After all of my years as an Executive Coach, I continue to be surprised that some leaders withhold the gift of feedback, or at least put it off until it’s too late. Feedback, in the form of one-on-one conversations, builds relationships and improves performance—and it is the key to Resonant Relationships. So why the resistance?
“Resonant relationships are vibrant and supportive relationships that foster respect, inclusion and open and honest dialogue,” writes Annie McKee in (McKee, Management: A Focus on Leaders, 2010)
What holds us back from giving sincere feedback? Common excuses that I hear are “I don’t have time to give feedback,” “I’m not sure how to give feedback,” “I’m afraid of how the person will react to the feedback.”
To reduce your potential pool of excuses, I present some “tried and true” tips for giving timely and helpful feedback:
- Offer feedback (positive and constructive) as soon as possible to allow the individual to learn and grow from the conversation. Waiting too long or until you have several items to talk about will be overwhelming for the person. A person can only accept couple points of feedback at a time. This means that you must have frequent conversations, with clarity around your intention and what you most want the other person to take from the conversation.
- Be honest and sincere in giving the feedback. Be clear of your positive intent to improve performance—remember, chances are, the person to whom you will be speaking is doing their absolute best to meet or exceed your expectations. No one likes to disappoint.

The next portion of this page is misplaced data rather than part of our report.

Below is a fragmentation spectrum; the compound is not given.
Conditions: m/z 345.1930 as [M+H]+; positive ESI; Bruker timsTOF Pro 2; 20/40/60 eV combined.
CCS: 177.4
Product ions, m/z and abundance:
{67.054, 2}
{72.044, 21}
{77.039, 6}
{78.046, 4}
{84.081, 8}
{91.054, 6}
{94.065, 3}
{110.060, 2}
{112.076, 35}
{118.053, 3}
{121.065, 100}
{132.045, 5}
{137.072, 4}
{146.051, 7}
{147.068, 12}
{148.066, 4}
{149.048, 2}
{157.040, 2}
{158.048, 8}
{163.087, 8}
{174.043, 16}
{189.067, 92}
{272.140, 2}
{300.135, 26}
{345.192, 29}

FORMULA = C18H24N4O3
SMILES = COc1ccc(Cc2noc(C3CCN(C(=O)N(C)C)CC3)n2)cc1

- Be open to questions. The feedback loop is a process of sharing information back and forth between sender and receiver—have examples available to point to from recent history that clearly illustrate the behaviors or attitudes you want the receiver to take a look at and work on changing.
- Provide support. This can take many forms, including follow-up conversations, articles or books you can point this person to for additional information and insights into the issues you’ve raised, or simply a reminder that it helps to talk these things through with people outside or work for additional insight or simply to connect with loved during times of change.
- Model how it looks for you, as a leader, to be open to your own development and feedback from others.
Finally, for you: Please know that the time spent in feedback conversations is certainly time well spent.
If you are on the receiving end of the feedback, remember to graciously receive the feedback. With any luck, you will receive the gift of more and more feedback, positioning you to reach your full potential and model for peers and direct reports what it means to truly bring alive the concepts of “continuous improvement” and “lifelong learning.”